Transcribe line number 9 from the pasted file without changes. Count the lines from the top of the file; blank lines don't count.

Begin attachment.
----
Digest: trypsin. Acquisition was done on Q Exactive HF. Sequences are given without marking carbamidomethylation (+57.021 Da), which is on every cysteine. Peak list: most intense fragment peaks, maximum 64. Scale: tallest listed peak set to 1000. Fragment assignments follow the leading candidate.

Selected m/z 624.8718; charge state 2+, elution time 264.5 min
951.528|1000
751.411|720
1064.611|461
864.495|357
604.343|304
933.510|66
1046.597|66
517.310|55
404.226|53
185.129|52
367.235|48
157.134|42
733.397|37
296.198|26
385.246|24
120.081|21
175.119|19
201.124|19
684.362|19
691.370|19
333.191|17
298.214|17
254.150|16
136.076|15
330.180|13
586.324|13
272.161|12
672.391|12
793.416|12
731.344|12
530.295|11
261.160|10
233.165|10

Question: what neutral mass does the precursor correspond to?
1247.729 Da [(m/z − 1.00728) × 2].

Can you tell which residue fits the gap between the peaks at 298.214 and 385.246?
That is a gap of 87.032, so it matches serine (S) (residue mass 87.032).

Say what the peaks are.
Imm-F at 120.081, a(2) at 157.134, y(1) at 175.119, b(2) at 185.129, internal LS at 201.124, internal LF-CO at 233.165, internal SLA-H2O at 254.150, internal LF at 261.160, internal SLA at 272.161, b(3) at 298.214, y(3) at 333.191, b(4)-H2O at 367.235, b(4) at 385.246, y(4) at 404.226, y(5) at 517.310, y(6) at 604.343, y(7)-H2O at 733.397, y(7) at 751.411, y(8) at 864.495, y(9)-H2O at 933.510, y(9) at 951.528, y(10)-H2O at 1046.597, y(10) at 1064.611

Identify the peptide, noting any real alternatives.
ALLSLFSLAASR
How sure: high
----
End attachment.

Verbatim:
1046.597|66